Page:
The Australian share market is expected to open higher after a
positive lead from overseas.
The SPI200 futures contract was up 21 points, or 0.33 per cent, at 6,383.0 at 0700
AEST, suggesting a rise for the benchmark S&P/ASX200 on Thursday.
On Wall Street overnight, the Dow Jones Industrial Average closed up 0.82 per cent,
the S&P 500 was up 0.82 per cent and the tech-heavy Nasdaq Composite was up 0.64 per
The Aussie dollar is buying 69.69 US cents from 69.98 US cents on Wednesday.
Stocks climbed as investors further embraced the possibility that the Federal Reserve
might cut interest rates to boost the economy.
The Dow Jones Industrial Average gained 207.39 points, or 0.8%, to 25539.57 while the
S&P 500 added 22.88 points, or 0.8%, to 2826.15 and the Nasdaq Composite rose 48.36
points, or 0.6%, to 7575.48.
The gains for stocks in the Dow industrials and S&P 500 followed the two indexes’ best
day in five months Tuesday, when they climbed more than 2% after supportive commentary
from Federal Reserve officials buoyed investor confidence, which has been hit by concerns
over Washington’s trade disputes in recent months.
Also Tuesday, Senate Republicans warned they may block the White House’s planned
tariffs on Mexico. President Trump’s threat of imposing escalating tariffs on all Mexican
imports rattled investors last week, sending stock and bond yields around the world
Mr. Trump proposed to introduce progressively higher tariffs on Mexican exports if the
country doesn’t restrict the flow of migrants passing through its borders. Duties would
start at 5% before ratcheting up to 25% by October.
Technology stocks have bounced back after suffering a brutal start to the week. On
Monday, tech giants Facebook and Alphabet tumbled more than 6% after a report that the
Federal Trade Commission had secured rights to begin a potential antitrust investigation
into the social-media company and on a report that the Justice Department had been given
chief oversight over a Google probe. On Wednesday, the S&P 500’s tech sector rose 1.4%.
Shares of ride-hailing company Uber Technologies temporarily rose above their initial
public offering price for the first time ever following weeks of wallowing after the
company’s disappointing debut. They closed up 5.3% at $45, matching the IPO price.
Gold climbed with the prospect of an interest-rate reduction by the Federal Reserve,
amid signs of economic weakness in the U.S., lifting the metal’s price to its highest
finish in 3½ months.
Futures prices touched highs near $1,349 an ounce after a report early Wednesday on
private-sector employment for May from payroll processor ADP said employers hired 27,000
people in the month – marking the lowest growth since March of 2010.
Gold for August delivery on Comex rose $4.90, or 0.4%, to settle at $1,333.60 an ounce.
Most-active contract prices haven’t settled at a level this high since Feb. 20, according
to FactSet data.
However, prices pared earlier gains to finish off the day’s high of $1,348.90 as U.S.
benchmark stock indexes moved higher in Wednesday dealings, dulling some of the demand
The precious metal posted a sixth consecutive gain-the longest win streak since an
11-day rally ended Jan. 5, 2018. Gold has seen a more than 4% year-to-date advance, and a
1.7% rise so far this month.
Meanwhile, July silver added 2.2 cents, or 0.2%, to $14.791 an ounce.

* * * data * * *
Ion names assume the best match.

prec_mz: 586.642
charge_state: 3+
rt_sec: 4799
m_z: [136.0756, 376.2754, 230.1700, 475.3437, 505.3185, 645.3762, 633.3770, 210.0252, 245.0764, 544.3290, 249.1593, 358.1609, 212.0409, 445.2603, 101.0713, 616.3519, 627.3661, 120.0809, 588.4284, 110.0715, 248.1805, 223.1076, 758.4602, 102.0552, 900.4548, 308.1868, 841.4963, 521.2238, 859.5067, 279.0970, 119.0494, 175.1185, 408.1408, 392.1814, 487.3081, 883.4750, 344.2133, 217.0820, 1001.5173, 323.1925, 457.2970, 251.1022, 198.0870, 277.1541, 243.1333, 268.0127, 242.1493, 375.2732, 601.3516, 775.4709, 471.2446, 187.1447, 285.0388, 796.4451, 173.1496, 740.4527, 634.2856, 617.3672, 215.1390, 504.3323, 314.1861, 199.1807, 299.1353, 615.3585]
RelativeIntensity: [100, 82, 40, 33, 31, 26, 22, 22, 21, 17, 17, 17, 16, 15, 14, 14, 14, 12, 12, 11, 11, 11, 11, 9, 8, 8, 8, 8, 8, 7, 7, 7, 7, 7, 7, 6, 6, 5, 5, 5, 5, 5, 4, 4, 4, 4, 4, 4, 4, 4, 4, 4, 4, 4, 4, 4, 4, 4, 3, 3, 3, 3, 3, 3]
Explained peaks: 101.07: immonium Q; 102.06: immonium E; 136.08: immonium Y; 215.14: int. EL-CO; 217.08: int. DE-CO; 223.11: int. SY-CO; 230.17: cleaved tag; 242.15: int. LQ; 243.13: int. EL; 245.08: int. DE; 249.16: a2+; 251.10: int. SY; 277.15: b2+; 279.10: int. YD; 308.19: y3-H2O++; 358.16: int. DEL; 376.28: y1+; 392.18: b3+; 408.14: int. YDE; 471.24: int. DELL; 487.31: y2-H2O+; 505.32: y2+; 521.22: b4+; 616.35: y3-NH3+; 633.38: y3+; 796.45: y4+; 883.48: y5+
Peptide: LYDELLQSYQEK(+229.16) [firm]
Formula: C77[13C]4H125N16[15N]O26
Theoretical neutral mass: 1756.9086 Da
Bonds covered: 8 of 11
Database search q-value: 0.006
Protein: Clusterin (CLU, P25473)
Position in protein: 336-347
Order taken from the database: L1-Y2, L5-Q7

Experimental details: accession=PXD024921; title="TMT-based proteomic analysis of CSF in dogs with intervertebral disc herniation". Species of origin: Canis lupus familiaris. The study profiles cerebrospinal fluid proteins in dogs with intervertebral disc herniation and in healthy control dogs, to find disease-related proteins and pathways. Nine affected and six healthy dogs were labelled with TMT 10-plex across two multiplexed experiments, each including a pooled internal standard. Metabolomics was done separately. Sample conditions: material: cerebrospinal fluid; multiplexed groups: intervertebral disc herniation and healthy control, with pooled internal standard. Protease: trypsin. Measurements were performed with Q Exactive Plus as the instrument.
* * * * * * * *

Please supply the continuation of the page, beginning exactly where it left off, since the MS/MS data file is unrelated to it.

The rise for precious metals comes as trade tensions between the U.S. and its
international counterparts have prompted Federal Reserve Chairman Jerome Powell to
suggest that an interest-rate reduction may be appropriate if tariff disputes weaken
The U.S. oil price sank into a bear market, falling more than 20% below its April peak,
as the global-growth worries gripping financial markets were compounded by fears of a
U.S. crude futures closed down 3.4% at $51.68 a barrel Wednesday, falling below the
$53.04 level needed to push oil into another bear market after government data showed a
surge in domestic stockpiles. The declines highlight investors’ fears that trade tensions
will further undermine economic expansion around the world.
Investors track oil prices to gauge both supply and demand in energy markets as well as
momentum in the world economy. Because crude is critical to the transportation and
shipping industries, expectations for global growth often swing prices.
Oil’s swift fall comes just weeks after prices crested above $66 a barrel on April 23,
when economic data were generally mixed and many expected a U.S.-China trade deal to spur
growth later in the year. Since then, escalating tariffs have also sent stocks around the
world sliding along with bond yields, with analysts worrying that further protectionism
will make longer-term economic damage inevitable.
Many analysts worry the recent market declines will cause U.S. businesses and consumers
to grow more cautious, after spending growth already slowed in the first quarter.
The decline marks the third bear market for U.S. oil since the start of 2017,
highlighting the continuing volatility of energy prices after a sharp rise earlier this
year caught many traders by surprise. Futures settled Wednesday at their lowest level
The WSJ Dollar Index pared early losses and swung 0.2% higher to 90.46. The U.S. dollar
rose after the Federal Reserve’s latest beige-book report suggested the renewal of trade
tensions with China hasn’t had a significant effect on American manufacturers.
The yield on the 10-year Treasury note also gave back some of its losses from earlier
in the day. Higher Treasury yields can make the dollar more attractive to income-seeking
investors around the world.